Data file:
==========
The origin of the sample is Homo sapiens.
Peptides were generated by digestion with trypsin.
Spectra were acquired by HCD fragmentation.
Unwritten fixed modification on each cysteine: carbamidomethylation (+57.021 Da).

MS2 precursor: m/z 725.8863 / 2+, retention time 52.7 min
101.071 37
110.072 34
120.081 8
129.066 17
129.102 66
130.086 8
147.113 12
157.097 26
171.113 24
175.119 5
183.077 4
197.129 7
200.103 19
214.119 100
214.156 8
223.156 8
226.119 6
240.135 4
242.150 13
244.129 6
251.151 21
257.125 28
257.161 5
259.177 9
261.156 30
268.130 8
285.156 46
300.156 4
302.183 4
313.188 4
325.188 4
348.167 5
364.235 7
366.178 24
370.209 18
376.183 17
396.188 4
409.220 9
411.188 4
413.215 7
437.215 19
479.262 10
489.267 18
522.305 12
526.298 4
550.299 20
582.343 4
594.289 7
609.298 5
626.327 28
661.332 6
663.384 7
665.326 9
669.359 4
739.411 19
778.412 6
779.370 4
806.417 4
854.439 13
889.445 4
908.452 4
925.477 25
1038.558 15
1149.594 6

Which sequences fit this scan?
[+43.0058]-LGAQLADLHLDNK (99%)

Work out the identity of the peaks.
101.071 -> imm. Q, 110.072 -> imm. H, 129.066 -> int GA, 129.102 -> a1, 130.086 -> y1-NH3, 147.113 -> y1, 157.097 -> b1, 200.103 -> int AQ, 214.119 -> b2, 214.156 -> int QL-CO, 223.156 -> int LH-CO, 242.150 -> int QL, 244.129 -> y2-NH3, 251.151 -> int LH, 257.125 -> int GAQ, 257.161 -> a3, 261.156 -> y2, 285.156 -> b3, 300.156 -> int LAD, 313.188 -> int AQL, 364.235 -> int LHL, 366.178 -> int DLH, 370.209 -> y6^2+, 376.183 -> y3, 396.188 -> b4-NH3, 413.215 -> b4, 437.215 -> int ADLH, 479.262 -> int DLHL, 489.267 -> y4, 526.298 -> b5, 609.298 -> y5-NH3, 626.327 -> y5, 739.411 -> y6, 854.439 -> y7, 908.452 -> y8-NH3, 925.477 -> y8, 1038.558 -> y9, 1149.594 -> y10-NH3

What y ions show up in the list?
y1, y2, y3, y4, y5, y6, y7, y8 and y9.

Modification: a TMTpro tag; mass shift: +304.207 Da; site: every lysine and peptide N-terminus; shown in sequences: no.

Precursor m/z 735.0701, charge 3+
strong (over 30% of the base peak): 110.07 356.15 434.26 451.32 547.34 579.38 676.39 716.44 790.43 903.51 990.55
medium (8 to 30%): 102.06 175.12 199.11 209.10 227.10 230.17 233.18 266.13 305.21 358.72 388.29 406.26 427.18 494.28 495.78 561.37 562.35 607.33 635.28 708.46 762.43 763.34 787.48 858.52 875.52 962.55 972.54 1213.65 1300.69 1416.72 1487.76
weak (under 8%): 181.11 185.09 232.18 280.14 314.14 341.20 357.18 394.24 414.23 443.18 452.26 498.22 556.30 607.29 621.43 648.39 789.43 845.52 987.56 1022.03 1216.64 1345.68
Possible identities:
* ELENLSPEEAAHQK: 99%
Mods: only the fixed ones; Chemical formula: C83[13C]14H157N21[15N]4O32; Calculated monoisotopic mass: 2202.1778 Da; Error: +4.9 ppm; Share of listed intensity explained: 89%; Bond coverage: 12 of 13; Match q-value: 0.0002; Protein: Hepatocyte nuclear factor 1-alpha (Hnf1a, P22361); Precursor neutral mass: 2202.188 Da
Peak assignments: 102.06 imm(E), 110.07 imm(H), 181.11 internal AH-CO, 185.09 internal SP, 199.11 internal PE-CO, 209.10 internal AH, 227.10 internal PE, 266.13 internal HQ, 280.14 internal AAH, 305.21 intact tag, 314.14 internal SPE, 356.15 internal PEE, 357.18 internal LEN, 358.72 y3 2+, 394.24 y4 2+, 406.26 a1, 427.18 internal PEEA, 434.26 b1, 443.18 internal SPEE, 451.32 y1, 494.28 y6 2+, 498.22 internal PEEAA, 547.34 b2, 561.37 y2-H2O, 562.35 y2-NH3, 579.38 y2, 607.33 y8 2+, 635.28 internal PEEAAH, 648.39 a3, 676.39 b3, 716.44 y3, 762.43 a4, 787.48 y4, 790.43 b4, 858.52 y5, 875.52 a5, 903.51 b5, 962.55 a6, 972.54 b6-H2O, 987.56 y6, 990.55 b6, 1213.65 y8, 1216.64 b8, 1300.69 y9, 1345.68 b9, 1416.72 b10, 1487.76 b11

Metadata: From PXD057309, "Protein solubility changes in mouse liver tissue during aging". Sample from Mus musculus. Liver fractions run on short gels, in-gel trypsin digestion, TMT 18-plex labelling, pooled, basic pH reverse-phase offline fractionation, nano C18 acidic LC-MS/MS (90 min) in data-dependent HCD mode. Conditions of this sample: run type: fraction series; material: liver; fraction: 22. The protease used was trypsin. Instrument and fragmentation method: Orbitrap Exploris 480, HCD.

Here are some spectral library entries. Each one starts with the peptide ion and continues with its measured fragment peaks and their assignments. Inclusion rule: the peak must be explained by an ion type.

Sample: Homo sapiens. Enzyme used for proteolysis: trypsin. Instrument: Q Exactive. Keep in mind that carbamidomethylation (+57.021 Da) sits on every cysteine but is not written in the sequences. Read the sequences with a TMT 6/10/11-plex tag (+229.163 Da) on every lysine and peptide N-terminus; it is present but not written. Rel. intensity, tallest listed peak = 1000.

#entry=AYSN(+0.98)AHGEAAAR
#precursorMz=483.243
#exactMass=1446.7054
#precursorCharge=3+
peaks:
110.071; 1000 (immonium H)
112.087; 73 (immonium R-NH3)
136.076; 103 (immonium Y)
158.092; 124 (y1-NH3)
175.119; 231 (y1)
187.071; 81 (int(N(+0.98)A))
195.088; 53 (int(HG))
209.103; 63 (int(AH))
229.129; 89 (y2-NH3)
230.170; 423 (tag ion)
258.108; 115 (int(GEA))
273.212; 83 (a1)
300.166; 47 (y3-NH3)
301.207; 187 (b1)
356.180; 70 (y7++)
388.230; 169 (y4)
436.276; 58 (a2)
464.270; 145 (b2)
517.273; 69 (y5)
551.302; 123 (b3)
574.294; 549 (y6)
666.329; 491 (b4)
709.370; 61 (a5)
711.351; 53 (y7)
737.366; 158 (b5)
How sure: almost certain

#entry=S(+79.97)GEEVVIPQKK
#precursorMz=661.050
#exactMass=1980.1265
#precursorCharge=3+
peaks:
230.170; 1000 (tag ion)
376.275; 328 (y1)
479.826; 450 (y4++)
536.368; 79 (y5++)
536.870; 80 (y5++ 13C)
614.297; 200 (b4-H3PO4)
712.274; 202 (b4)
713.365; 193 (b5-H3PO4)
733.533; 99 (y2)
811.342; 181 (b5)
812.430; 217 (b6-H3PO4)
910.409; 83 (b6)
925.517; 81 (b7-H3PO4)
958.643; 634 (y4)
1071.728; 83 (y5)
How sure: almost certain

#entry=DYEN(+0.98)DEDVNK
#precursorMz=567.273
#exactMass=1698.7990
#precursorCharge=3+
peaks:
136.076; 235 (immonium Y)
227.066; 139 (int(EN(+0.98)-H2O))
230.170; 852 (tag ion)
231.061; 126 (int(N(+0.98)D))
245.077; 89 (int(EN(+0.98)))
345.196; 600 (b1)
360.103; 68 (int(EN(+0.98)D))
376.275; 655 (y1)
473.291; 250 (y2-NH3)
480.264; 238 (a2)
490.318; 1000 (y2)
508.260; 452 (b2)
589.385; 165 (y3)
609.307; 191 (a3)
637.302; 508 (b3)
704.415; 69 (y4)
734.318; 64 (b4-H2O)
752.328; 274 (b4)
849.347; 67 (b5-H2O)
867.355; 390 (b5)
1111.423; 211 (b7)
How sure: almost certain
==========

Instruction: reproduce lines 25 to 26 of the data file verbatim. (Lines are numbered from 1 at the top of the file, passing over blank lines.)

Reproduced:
244.129 6
251.151 21